Danny Hoch is one of those New York guys of unspecified ethnicity. Watching him take the stage for his latest piece of one-man “hip hop theater,” Taking Over, at the Playwright’s Center last night, I couldn’t tell if he was black, Jewish, Latino, Polish . . . no idea. He’s very New Yawk in that Bobby Canavale, sounds-like-you-need-a-Kleenex-bro way, but categorizing him beyond that proved impossible.
And that was before he inhabited eight different characters from the streets of occupied Williamsburg, Brooklyn: a Puerto Rican grad student, a French real estate agent, a fifty-year-old black woman, an ex-con named Kiko, a Jewish developer, a Dominican taxi dispatch, a trust-fund baby from Michigan, and a conscientious rapper named Launch Missiles Critical.
Taking Over is a work-in-progress making its way out to Berkeley Rep, but it’s a workshop in virtuosity, because Danny nailed the voice of each character. The multitasking Jewish real-estate agent, Stuart Gottberg, was doing his morning yoga poses as he threatened the art guerrillas tagging his new condos with torture courtesy of his private security firm—well, as soon as he paid off his $300 million loan. Kaitlin from Michigan (“I liiiike your sandaaaals!”) was selling handmade Frida Kahlo purses on the street because her parents were cutting her monthly allowance from $5K to $3K. And Launch Missiles Critical spit a few Brother Ali–worthy bars agitating for revolution before proclaiming: “If you haven’t read Noam Chomsky, you a faggot-ass nigger and you ain’t really hip hop.”
You can’t really accuse the guy of painting in broad strokes because each portrait is so minutely detailed and well constructed. The accents are perfect, the mannerisms precise, the slang authentic, and subtitles are provided for the parts in French and Spanish. But there are spots when one can see the ventriloquist’s lips move. For instance, the Dominican taxi dispatch takes a break from calling the Mexican selling tacos out of his cab a hick to ask somebody to grab him a cup of coffee from the stand down the way. When told that the guy sold the stand for $3 million, the dispatch marvels before wondering where he’s going to buy goat and plantains and beans and rice now that all the white people they’re picking up “only eat sushi.” Maybe this moment of vulnerability wouldn’t seem out of character if it was an inner monologue, an Olivier doing Hamlet voiceover, but it’s part of the outer monologue, so it comes off as slightly preachy.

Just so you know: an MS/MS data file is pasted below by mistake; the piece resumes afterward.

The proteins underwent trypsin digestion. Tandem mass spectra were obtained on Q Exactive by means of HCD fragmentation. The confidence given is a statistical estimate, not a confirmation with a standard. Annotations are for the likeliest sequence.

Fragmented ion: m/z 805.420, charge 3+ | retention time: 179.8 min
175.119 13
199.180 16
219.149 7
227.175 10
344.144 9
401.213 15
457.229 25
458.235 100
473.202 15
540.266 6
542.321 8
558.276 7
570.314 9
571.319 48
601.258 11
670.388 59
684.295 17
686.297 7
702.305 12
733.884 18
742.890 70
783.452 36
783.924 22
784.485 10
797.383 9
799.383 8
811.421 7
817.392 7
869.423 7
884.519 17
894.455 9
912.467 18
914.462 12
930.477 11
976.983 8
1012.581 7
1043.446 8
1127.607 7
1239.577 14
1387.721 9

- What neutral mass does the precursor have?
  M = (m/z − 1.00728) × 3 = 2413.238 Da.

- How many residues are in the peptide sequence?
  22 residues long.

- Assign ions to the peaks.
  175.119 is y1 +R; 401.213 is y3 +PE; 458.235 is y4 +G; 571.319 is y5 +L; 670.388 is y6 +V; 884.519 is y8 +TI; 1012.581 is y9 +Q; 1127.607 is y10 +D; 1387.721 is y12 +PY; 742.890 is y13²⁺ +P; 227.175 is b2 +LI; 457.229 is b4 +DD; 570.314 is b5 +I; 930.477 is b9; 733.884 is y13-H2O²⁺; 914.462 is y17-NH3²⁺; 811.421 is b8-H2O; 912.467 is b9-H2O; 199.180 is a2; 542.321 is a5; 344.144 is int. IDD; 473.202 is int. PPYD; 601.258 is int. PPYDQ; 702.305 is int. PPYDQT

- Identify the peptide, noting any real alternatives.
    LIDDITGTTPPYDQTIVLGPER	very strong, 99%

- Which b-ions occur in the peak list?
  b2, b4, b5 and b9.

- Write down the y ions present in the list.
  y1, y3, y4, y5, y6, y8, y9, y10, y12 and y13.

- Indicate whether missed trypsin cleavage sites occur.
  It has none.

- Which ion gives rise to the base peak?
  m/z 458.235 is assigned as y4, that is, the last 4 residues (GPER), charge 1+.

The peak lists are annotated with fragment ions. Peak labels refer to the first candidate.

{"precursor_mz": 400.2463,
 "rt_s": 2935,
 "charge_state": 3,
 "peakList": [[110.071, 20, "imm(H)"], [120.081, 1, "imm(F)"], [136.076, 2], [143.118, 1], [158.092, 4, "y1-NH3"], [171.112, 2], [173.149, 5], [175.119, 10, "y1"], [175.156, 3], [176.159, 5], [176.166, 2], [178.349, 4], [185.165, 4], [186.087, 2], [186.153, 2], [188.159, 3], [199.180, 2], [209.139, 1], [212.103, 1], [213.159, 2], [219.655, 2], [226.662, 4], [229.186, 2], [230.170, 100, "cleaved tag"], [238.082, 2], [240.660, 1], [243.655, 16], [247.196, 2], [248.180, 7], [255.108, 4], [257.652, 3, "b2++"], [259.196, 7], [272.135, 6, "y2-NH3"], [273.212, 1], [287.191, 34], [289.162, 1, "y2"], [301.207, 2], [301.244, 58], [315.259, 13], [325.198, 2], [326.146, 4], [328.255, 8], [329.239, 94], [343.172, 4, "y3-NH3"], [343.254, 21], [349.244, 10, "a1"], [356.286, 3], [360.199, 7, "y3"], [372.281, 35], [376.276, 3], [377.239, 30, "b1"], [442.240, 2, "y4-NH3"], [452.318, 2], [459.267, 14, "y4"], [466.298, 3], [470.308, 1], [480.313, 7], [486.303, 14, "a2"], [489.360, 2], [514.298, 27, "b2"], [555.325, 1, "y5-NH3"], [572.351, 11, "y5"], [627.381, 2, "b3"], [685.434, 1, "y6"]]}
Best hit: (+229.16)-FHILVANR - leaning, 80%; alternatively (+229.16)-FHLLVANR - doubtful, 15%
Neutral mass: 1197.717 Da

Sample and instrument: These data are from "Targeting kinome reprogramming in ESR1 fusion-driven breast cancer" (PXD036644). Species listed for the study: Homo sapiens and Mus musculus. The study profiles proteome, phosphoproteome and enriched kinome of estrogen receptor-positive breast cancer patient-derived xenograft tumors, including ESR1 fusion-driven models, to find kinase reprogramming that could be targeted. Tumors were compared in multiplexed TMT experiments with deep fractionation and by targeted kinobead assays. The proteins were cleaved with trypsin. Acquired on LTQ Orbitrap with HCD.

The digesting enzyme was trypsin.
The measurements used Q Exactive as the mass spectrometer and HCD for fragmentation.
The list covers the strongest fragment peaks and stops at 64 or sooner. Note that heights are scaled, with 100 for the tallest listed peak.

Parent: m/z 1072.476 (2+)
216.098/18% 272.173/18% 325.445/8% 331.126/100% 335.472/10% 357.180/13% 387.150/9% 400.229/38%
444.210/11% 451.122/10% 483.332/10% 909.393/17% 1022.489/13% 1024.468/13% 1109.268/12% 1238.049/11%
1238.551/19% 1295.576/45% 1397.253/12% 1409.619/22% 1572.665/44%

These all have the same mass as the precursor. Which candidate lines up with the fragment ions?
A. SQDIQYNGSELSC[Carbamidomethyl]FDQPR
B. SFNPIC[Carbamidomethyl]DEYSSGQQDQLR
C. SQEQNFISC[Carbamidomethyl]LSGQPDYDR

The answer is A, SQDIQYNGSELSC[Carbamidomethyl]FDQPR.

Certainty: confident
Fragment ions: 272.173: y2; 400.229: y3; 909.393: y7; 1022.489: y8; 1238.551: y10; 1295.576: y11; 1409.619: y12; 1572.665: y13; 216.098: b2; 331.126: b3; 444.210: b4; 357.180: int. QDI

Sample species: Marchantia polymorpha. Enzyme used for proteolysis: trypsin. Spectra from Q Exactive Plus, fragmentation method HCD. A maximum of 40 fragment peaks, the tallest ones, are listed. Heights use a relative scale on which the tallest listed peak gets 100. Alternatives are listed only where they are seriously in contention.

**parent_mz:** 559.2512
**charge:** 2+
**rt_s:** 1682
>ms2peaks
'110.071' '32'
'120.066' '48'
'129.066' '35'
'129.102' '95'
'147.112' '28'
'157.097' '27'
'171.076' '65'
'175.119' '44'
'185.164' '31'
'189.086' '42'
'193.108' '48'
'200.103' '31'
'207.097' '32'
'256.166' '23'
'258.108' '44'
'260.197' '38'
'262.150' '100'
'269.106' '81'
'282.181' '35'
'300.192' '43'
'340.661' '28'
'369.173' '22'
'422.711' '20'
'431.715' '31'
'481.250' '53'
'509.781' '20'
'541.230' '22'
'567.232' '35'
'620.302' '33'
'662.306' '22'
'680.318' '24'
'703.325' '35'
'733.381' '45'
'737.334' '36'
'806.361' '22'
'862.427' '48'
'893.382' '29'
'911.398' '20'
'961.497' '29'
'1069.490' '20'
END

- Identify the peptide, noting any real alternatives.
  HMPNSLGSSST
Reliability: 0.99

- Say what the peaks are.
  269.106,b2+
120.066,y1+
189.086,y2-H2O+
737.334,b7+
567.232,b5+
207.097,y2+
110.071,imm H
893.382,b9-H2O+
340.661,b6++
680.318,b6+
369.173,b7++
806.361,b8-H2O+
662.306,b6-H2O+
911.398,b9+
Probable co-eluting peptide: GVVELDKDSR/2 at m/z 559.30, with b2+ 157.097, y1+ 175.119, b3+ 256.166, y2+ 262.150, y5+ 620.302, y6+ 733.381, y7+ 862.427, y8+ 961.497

This gentrification thing is a complex issue, and problematic and worth being examined in a multidimensional way. The crack vials aren’t piling up on the stoop anymore like back in Reagan’s eighties, and as one of Hoch’s characters points out, the only things getting shot on Bedford these days are indie movies, but it’s just not that simple. Hoch’s performance draws that complexity out without harshly judging his audience, which on this night— and I’m guessing many nights—is made up of (mostly) overeducated white people. In fact, Hoch breaks character towards the end of the show and talks about his personal experience dating Middle American ex-pats “finding themselves” in Brooklyn. He points out that Americans from the other forty-nine states now outnumber native New Yorkers and immigrants in the five boroughs, and he blames that stat on the proliferation of Subway sandwich shops and Whole Foods grocery stores in the city. People want to feel at home, he says. As he makes his way around the country, taking his “I’m an alien from NYC” show on the road, he asks many young artists where they’re going to be in five years. They all say New York or California, of course. Hoch points out that for every Diablo Cody who makes it to the coast for good, there are a hundred Kaitlin from Michigans who come home, a few years later, after “finding themselves.” But if the artists and the thinkers leave, even temporarily, Hoch asks, who gets left behind? And what if some of those people left behind become presidents or senators? What if they make policies that change New York, not necessarily for the better?
With a little more work (maybe one less “insurgent” reference, Danny), Taking Over could inspire more of us to stay put.
Danny Hoch’s Taking Over (a work in progress) is a co-production with Walker Art Center, and continues at the Playwrights’ Center through December 8.